But, don’t let it bother you too much Taking photos with shallow depth of field, when you’re a newer photographer, can be really fun and exciting And many of you will be disappointed if you hitch yourself to a lens that can’t give you that effect But for older photographers, bouquet isn’t quite what does it for us about photography You’ll probably graduate to a more complex way of bringing interest into a photo, using other elements of composition For those who aren’t in it for the bouquet, you might rate this category a little lower Next, we have low light capability As newer photographers, it’s important for you to know that different lenses, have different capabilities, when it comes to allowing light to reach the sensor Maybe this is obvious to a lot of you, but just in case it’s not, I wanna emphasize that a large lens like this, is typically, gonna allow a lot more light in and focus it on the sensor, rather than a really small lens like this one It’s just basic physics But it also means that if you need to shoot in low light, you’ll be sacrificing weight and size and you’ll be spending a lot more money, because it’s just a lot more expensive glass With that in mind, consider how important low light shooting is to you And if you only shoot occasionally in low light and if when you do, you’re okay with a little bit of sensor noise, or grain, if you wanna make it sound less negative Maybe a lower score is warranted here However, if you plan on shooting a lot inside, with less than ideal lighting Or if you plan to do a lot of evening or night street photography work or events, maybe you absolutely can’t compromise here and you’ll wanna put a higher score Next, we have sharpness If you only ever plan to show your photos on social media or print small, I’d put a one or a zero here, honestly All the lenses I’m about to describe, will be completely satisfactory for your sharpness needs in those cases However, if you tend to crop a lot, or if you like the pixel peep, which means looking at the tiny details in a photo zoomed in Or if you’d like to be sure that when you print your pictures, at resolutions higher than maybe 8×10, they look their absolute best, you’re gonna wanna raise this score a bit higher Next, we have weather resistance It’s important to note here that no camera gear is impervious to the elements If you plan to take your gear out in inclement conditions regularly, you always have risk However, having some weather resistance on a lens, when you’re in a light rain, or a splash zone at Sea World, it’s nice peace of mind But remember, having weather resistance on your lens, is sort of meaningless, if it’s not going to be on a camera that also has weather sealing So if you don’t have a FUJI body with weather sealing, I would probably rate this one lower and be careful Finally, let’s rate close focus Do you like shooting macro photos, or maybe not macro, but, at least details If that’s an absolute must for a lens, you’ll wanna put a higher score here But if it’s more of a nice to have or something you’re not bothered by, maybe rate it lower For me, I love being able to get close I don’t require exactly macro all the time, but it is nice to be able to get as close as a few feet to really isolate an important detail in a scene Absent from this scoring sheet, is something I started out including and that’s lens auto-focus speed But then, as I started doing this really indepth testing comparing FUJI Prime lenses speeds, auto focusing speeds on the XT3, the differences are just so nominal, that I can’t imagine that it would really factor into a buying decision for any photographer, especially newer photographers On older camera bodies, maybe yes, or maybe not some of the higher end ones But, as FUJI continues on in the future, using their high end technology on their other camera, that kind of cascades down I think you’ll see that most camera bodies will eliminate any real substantial difference between auto focus So forward thinking here, I’m not including it, because I just don’t think it’ll matter that much But, if you’re worried about it, if you have a really old body, just remember that the larger lenses, they’re slower at focusing, as a general rule, than those smaller F2 lenses All right, with all those scores filled out, now it’s time for the big reveal In my scoring algorithm, I’m giving you the top and then the secondary lens recommendation for whatever parameters you provided And I’ve played with this quite a bit and with many, many variations and different parameters I feel pretty good that it’s outputting what I would recommend to you, if we were doing this in person So, keep in mind, it’s my recommendation It doesn’t make it the best and I would encourage you to do your own research and talk to other people, as well It’s also important to note that this algorithm reflects my location and current perspective on these lenses If you want to peek under the hood and see what I’m basing my recommendations on, you can click the advanced button Here’ you’ll be able to play with the scores that I’ve given, to each of the different lenses and the different criterias That way, if you don’t agree with me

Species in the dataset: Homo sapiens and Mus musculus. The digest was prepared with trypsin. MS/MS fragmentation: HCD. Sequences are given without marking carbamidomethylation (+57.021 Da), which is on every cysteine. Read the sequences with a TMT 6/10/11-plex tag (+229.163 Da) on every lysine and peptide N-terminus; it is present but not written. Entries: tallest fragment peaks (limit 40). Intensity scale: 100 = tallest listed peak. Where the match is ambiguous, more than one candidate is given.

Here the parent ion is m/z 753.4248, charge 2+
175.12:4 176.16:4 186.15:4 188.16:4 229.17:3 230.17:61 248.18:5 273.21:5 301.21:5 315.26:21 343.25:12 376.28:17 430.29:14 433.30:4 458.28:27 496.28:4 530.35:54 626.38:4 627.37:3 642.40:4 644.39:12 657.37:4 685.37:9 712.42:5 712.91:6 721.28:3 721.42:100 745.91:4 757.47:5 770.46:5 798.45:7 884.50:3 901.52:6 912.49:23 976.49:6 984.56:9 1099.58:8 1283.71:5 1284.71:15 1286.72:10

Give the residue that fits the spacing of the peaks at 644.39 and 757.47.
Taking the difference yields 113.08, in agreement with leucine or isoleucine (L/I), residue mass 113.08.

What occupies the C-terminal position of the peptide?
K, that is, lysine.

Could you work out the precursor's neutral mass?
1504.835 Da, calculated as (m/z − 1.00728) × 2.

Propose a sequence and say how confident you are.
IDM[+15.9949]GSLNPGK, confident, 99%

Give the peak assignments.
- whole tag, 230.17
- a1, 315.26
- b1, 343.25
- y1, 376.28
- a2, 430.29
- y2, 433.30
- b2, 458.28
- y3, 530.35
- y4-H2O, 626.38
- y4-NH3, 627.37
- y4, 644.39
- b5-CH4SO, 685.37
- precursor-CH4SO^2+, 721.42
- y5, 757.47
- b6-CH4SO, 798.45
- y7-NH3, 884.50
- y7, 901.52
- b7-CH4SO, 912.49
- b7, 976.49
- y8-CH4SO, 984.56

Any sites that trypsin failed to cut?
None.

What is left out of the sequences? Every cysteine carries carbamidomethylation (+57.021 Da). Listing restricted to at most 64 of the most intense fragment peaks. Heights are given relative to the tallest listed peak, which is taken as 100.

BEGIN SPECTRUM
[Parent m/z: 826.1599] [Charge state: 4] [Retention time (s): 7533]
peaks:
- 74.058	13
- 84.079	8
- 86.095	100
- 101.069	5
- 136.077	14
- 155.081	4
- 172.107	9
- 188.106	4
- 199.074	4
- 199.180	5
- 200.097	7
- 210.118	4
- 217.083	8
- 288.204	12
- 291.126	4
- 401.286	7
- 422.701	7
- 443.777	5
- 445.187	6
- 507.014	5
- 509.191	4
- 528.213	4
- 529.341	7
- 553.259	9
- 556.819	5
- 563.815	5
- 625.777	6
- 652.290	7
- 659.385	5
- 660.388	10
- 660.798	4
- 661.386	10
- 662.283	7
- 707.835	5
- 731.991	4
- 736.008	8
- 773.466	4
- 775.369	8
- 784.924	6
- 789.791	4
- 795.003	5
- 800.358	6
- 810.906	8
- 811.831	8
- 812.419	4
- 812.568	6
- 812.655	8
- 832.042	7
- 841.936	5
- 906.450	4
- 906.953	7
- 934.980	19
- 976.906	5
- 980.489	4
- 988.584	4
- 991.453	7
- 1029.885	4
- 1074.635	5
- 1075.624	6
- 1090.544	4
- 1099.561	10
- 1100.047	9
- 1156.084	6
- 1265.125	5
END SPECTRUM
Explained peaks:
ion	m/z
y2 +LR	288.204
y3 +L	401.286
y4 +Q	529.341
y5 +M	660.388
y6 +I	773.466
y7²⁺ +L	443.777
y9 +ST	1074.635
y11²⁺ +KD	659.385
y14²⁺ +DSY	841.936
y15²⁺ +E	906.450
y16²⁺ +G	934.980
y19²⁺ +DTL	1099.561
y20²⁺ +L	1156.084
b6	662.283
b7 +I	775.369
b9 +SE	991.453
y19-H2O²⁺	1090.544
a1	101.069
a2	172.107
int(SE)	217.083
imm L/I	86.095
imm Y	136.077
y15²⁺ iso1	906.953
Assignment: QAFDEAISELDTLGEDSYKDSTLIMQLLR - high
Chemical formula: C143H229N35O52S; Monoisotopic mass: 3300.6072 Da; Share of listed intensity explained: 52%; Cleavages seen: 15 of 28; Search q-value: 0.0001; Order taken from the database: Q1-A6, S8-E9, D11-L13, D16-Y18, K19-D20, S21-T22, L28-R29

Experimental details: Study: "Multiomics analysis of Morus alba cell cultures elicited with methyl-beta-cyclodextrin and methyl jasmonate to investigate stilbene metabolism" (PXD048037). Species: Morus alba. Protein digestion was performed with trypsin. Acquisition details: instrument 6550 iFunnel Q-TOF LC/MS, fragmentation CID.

on how I’ve scored something, like sharpness, you can change it and fine tune things for yourself Though, I have to say, if you know enough about these lenses to do that, you probably don’t need my calculator But as an example of sharpness, I am basing this score, pretty strictly on the MFT data that FUJI provides for each lens But there’s a lot of room for interpretation there, in many cases In general though, it’s safe to say, certain lenses are far sharper than others In other cases, the curves are different, but extremely similar So it’s a real close call In these cases, I’ve had to make a judgment call, with either anecdotal data, from my own experience Others I’ve had to research from people who have used them more than I have But I do feel pretty good about how I’ve rated their sharpness But yeah, I mean, if you disagree, feel free to override my scores Additionally, for the pricing score, this is current U.S. dollars, as of October 2019 And the pricing doesn’t actually include any FUJI deals that might be going on Which, they do often, so you’ll wanna override those scores if you notice some good sales going on The actual dollar is just a reference only The calculator doesn’t take the dollar amount, just the score next to it So keep that in mind So that’s the scoring calculator and I sincerely hope it helps you But, I still don’t think it’s quite enough alone There are some other things to keep in mind, that this calculator can’t take into consideration, because, many of them are just unique to certain lenses So now that you have a couple recommendations from me, what I wanna do, in the second part of this video, is to go through very briefly, the other aspects of these lenses Their quirks and the small things that add a little extra level of dynamics to the recommendations I just provided Hey guys, we interrupt this program, to remind you of the photo contest we’re currently running from now until December 10th, called Do Good with your Camera If you’ve got some photography talent and a bunch of gear and don’t know what to point it at, please consider doing some good with it and while you’re at it, enter to win some really incredible prizes – Like this FUJI XT100, which you can win, by Tweeting, Facebooking, or Instagraming the URL dogoodwithyourcamera.com and #dogoodwithyourcamera If you wanna go ahead and do that, you’ll automatically be entered – Now if you really wanna go out and do some good, consider using your talents to serve others directly Or, capture service being rendered and then enter to win some incredible prizes If that sounds interesting to you, you can watch the video that we’ve linked to above, or in the description, for more info – And now back to your regularly scheduled boring Andrew – So let’s talk about the lenses themselves I’m gonna do this fast again and I’m not gonna cover every single aspect of every single Prime lens, because most of that is available with a quick glance at a spec sheet I’ll give you the most notable characteristics of each of these lenses Their quirks, what people talk about who shoot with them regularly What they’re famous and infamous for And hopefully, that will give you an added level of dimension to your decision making We’ll start with the wide end and make our way up to tele photo The 14 millimeter 2.8, is one of FUJI’s oldest lenses, at least for the X mount series But it’s established a very high sharpness benchmark, that FUJI wasn’t able to hit again, until the release of some of their longer telephoto lenses more recently It’s absolutely the sharpest wide angle lens, that FUJI produces As an older design the aperture ring doesn’t have that same quality that the newer Primes have So it’s a little loose and it does have a loud focus with that micro motor But it has really nice clutch focus ability, that several of the larger Prime lenses do have, along with the distance markings, which are absent from most other FUJI Primes If you zone focus at all, this is a very nice to have feature The 16 millimeter 2.8, is one of FUJI’s smallest lenses It’s also definitely sharper, than many of the other lenses, I’d say one of the top five or six Certainly sharper than its bigger brother, the 16 1.4 The biggest quirk, or gotcha, with this lens, is that it’s mislabeled I do not consider this to actually be a 16 millimeter lens It’s closer to maybe a 15 millimeter lens And I’ve even heard someone who shoots with the 14 millimeter that we just talked about, say that it actually looks more similar to the 14 millimeter, as far as angle of view, than the 16 millimeter 1.4 So I’m not sure why FUJI is calling this a 16 millimeter focal length I don’t know if it’s marketing, or what But just keep that in mind It’s very quiet when it focuses with that stepper motor But due to its small size, it’s not super enjoyable to manual focus, especially with the lens hood on, where it’s hard to get your fingers here in that groove to really focus Especially if you have thick fingers But that’s not what you use a lens like this for anyway The other notable thing about this lens though is, its price, I consider this lens one of FUJI’s best values